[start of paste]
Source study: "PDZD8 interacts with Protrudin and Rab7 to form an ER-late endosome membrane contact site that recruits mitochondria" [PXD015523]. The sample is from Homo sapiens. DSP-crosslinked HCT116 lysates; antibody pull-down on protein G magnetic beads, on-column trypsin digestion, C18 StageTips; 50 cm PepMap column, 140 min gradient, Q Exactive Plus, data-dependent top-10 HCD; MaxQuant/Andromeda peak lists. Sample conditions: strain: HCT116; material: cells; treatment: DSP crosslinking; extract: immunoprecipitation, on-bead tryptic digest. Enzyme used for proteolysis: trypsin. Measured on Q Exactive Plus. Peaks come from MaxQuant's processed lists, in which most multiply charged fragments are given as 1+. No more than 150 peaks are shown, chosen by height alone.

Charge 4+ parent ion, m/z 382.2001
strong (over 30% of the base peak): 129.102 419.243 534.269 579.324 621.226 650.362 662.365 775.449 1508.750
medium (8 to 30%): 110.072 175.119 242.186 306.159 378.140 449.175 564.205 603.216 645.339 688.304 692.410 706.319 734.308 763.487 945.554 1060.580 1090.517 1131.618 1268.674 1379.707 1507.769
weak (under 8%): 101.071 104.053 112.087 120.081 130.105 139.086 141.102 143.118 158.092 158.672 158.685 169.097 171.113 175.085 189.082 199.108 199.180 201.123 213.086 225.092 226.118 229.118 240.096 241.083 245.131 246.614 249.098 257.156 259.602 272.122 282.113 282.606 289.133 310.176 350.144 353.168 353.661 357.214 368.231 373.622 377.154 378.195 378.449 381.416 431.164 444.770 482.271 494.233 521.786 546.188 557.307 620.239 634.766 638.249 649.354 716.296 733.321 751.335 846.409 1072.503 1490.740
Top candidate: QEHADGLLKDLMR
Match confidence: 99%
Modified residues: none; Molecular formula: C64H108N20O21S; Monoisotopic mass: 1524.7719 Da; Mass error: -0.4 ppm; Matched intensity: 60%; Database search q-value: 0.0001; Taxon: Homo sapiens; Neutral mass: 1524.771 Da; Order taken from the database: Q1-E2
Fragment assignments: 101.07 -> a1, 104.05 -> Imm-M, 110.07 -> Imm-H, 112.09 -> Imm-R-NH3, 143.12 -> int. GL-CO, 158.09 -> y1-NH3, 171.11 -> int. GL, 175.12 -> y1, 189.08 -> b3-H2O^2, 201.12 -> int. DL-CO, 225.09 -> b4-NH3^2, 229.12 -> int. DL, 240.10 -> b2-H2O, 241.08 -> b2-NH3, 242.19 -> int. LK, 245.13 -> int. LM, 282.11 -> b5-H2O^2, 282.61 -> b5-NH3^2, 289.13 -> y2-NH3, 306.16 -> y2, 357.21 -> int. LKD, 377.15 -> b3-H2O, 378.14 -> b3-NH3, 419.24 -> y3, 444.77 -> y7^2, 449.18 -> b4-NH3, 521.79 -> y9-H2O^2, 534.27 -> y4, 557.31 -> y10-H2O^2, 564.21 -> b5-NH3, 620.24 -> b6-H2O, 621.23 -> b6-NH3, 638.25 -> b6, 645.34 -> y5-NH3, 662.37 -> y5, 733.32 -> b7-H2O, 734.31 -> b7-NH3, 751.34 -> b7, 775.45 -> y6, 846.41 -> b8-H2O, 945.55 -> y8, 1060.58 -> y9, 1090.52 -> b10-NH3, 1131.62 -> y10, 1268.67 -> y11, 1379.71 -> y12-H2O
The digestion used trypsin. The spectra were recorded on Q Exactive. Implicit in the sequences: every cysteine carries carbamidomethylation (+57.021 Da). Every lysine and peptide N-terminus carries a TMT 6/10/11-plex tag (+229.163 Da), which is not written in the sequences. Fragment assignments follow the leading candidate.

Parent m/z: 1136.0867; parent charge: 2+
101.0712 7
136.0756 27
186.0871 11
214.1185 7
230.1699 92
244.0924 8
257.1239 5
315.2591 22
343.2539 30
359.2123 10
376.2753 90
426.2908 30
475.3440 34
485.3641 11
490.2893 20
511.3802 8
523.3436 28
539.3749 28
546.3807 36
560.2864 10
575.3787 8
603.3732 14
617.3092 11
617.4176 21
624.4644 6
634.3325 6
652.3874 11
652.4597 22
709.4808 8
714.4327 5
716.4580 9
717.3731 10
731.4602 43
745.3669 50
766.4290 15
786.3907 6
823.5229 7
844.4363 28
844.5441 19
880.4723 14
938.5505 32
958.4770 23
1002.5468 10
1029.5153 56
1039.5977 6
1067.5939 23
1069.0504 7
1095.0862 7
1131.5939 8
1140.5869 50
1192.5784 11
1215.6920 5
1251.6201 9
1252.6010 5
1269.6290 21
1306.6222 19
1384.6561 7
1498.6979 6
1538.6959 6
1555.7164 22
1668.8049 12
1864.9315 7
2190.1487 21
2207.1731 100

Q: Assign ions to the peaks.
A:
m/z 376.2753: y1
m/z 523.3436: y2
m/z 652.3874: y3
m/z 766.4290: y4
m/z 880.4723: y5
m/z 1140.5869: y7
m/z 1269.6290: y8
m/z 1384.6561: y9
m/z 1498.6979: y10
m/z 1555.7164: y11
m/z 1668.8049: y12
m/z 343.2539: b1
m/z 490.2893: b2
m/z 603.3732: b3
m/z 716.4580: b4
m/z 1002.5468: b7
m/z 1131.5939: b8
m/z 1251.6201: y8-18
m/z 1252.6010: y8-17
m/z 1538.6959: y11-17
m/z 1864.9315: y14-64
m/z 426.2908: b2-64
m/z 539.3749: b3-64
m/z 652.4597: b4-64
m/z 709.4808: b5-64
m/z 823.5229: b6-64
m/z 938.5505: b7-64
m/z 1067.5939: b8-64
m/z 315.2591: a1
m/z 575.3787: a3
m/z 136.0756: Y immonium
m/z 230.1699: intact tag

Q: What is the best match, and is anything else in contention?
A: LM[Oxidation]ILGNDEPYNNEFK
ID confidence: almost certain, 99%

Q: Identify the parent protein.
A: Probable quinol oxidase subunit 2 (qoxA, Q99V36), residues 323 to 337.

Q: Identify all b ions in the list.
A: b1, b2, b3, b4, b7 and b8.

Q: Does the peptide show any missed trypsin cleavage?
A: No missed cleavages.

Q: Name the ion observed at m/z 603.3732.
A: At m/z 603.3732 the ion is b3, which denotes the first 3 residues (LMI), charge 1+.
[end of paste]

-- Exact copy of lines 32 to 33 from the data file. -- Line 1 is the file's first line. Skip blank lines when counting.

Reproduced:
575.3787 8
603.3732 14